Letter signed by 111 organisations urges EPA to process RINs for biomass and biogas generated electricity
A press release from the American Biogas Council announced that the letter, signed and approved by 111 separate firms from the biomass and biogas industry, requested that the US Environmental Protection Agency (EPA) Acting Administrator Andrew Wheeler include renewable electricity into the Renewable Fuel Standard (RFS).
In 2007, Congress approved the RFS participation of using renewable feedstocks as fuel for electricity generation, among other types of biomass and biogas. The EPA also approved renewable electricity in 2014. However, despite this progress, the EPA has not registered any facilities under the RFS, nor has it recognised respective producers with Renewable Identification Numbers (RINs), otherwise known as “eRINs.”
This follows suit with other issues surrounding the juridical support of the North American renewable energy sector industry. In June of this year, New Hampshire Governor Chris Sununu vetoed Senate Bill 365 (SB365) which would have subsidised the state’s various biomass plants.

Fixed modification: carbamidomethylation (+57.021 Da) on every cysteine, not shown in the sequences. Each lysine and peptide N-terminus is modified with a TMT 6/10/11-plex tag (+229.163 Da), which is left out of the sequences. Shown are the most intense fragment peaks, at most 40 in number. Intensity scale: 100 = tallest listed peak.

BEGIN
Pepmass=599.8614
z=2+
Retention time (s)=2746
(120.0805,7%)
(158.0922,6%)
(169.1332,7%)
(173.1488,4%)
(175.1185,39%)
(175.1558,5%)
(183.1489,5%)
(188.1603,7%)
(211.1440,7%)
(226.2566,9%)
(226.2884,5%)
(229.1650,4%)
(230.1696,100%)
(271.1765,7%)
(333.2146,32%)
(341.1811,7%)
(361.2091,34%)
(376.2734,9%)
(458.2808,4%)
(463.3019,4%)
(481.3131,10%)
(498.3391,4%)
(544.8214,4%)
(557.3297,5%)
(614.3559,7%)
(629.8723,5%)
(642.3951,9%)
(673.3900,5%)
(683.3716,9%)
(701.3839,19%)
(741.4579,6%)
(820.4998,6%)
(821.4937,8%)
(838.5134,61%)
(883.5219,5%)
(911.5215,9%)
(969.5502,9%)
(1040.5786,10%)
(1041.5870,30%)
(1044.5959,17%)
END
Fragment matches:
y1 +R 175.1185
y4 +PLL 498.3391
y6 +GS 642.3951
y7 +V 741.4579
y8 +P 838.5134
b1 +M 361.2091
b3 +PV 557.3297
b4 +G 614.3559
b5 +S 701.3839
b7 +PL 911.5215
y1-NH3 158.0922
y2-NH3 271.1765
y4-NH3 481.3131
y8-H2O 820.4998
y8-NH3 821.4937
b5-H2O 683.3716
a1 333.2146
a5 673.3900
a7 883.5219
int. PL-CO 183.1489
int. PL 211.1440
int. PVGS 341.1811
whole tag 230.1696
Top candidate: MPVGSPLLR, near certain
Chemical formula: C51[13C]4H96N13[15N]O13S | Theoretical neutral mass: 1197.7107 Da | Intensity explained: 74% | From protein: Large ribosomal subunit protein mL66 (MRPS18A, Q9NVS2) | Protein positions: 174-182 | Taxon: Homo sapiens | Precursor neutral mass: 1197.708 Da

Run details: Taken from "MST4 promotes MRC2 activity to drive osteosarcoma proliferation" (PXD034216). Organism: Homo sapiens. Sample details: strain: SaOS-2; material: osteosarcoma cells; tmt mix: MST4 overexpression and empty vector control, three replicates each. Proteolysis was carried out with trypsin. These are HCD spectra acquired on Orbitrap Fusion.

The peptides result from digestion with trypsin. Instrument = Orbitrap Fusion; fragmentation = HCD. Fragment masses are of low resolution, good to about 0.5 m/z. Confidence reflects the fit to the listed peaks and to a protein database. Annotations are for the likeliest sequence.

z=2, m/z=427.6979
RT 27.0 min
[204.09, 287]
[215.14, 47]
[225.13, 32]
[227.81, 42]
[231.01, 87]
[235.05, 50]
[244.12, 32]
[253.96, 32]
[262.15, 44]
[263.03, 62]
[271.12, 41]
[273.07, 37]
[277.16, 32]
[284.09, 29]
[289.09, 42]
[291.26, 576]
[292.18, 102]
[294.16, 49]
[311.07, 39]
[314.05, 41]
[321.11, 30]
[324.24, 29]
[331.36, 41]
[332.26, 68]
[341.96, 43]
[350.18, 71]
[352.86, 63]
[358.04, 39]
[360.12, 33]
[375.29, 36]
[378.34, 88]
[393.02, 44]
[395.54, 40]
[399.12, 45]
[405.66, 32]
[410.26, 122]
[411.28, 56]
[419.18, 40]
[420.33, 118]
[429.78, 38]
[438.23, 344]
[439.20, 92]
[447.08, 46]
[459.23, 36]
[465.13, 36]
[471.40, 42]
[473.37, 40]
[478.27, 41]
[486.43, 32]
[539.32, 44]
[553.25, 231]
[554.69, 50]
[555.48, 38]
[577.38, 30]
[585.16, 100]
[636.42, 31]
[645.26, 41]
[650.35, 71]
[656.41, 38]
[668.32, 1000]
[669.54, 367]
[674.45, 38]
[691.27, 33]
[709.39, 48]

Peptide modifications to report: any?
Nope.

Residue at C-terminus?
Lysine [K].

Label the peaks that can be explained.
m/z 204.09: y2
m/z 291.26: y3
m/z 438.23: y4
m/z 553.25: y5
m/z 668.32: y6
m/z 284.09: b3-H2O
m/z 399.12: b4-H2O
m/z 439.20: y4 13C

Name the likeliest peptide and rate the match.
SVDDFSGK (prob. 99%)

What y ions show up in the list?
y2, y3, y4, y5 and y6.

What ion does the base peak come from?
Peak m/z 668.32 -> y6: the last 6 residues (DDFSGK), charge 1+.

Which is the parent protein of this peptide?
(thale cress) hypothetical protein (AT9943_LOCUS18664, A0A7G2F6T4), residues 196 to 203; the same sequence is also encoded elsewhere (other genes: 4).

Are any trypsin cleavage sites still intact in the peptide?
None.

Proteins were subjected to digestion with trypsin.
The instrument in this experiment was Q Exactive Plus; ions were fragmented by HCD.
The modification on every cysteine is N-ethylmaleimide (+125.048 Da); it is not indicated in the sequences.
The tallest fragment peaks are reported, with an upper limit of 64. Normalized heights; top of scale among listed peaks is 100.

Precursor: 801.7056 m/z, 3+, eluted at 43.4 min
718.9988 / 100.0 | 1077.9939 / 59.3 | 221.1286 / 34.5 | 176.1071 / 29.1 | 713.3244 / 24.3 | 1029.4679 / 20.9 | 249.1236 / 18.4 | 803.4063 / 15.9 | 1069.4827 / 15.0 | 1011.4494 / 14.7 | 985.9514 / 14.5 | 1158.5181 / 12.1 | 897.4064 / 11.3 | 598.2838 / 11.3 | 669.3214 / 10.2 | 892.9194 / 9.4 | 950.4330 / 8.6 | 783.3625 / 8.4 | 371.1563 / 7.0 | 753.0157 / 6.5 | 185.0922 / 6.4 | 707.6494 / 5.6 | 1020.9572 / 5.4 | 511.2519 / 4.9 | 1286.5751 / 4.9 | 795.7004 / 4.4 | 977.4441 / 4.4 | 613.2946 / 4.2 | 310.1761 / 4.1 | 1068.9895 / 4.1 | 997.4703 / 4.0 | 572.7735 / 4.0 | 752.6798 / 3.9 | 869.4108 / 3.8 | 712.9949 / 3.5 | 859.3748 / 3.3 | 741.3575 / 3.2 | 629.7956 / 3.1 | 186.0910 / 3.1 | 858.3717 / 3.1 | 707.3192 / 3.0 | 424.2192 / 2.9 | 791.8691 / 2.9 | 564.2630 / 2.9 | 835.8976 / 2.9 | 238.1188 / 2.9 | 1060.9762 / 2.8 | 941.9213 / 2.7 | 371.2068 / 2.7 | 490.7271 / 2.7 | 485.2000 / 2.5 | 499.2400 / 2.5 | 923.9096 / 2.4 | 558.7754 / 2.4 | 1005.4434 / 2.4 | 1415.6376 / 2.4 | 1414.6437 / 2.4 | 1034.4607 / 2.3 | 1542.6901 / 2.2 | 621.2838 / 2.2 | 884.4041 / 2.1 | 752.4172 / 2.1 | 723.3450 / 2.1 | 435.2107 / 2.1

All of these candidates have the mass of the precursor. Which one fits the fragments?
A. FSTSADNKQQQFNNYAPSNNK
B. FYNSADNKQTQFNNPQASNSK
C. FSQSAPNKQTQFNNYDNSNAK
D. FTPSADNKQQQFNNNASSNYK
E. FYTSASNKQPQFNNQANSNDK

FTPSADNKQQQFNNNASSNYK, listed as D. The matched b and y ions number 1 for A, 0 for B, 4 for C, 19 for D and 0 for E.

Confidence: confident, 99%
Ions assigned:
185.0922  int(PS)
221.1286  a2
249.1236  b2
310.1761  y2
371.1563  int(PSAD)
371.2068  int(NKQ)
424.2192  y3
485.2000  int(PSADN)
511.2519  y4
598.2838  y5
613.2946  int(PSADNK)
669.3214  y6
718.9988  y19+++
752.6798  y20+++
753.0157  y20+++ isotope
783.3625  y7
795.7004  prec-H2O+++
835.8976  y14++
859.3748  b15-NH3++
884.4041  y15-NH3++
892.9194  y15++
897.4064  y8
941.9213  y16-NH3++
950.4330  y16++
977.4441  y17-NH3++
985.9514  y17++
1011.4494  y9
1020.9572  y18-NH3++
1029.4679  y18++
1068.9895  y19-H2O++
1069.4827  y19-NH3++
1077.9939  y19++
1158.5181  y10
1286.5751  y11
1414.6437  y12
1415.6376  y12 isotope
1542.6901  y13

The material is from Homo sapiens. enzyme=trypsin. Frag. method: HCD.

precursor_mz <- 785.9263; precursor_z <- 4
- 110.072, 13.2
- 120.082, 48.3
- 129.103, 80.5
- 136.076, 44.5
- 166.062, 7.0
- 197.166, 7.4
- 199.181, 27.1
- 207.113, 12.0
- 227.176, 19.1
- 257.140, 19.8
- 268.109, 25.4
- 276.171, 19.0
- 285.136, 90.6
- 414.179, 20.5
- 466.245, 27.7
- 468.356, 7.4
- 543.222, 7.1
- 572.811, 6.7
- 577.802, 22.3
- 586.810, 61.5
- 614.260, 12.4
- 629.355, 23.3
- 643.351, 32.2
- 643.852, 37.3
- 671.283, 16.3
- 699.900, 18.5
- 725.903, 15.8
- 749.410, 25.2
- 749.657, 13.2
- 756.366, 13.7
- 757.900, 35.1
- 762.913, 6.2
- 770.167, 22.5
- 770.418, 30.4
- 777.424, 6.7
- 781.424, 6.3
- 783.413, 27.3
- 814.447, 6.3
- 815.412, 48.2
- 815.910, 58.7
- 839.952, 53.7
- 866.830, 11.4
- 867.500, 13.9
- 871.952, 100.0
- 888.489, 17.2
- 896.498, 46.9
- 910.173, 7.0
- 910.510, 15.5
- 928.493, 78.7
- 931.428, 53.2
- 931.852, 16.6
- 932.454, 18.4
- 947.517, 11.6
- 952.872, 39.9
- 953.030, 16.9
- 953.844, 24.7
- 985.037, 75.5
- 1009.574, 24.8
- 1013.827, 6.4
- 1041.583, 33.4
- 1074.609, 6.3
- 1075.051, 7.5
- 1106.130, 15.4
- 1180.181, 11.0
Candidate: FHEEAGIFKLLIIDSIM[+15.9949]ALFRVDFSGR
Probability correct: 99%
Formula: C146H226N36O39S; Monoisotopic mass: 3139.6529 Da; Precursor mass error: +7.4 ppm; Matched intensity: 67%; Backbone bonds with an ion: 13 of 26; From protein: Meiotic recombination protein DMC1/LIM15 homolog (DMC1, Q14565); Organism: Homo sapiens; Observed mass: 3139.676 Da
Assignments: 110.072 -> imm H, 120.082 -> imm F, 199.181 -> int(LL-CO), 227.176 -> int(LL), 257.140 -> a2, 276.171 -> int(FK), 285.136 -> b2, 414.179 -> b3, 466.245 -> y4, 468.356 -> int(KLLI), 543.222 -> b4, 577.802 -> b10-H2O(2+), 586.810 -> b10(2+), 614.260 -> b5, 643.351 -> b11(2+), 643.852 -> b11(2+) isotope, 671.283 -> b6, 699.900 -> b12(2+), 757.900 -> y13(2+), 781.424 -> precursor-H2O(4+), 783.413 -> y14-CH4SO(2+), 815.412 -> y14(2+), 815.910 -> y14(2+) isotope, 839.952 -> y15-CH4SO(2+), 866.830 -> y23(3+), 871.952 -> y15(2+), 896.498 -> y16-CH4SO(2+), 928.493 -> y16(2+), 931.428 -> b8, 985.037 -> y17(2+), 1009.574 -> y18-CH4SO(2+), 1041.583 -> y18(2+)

“There is no good reason to deny the ability of biomass and waste-to-energy to produce RINs – particularly when Congress has already given its explicit approval”, said Bob Cleaves, president and CEO of Biomass Power Association, one of the many organisations who signed the letter.
Patrick Serfass, executive director of the American Biogas Council, also gave his own statement on the issue, saying, “It’s time for EPA to take action and the steps necessary to approve the renewable electricity pathway. Once that happens, we will all be able to benefit from increased economic activity to build biogas systems which displace fossil fuels, produce soil amendments and protect our environment.”
If these organisations, who have submitted applications to participate in the RFS program, are permitted to become part of the RFS, they will be classified in the cellulosic fuel (D3) category.
According to the press release, the EPA has fallen short of its targets by a significant margin in the D3 division. The American Biogas Council estimates that permitting biogas, biomass and waste-to-energy to register under the RFS would expand the availability of cellulosic fuels by approximately 170 million gallons per year.
This article was written by Joshua Heer, junior editor of Bioenergy Insight.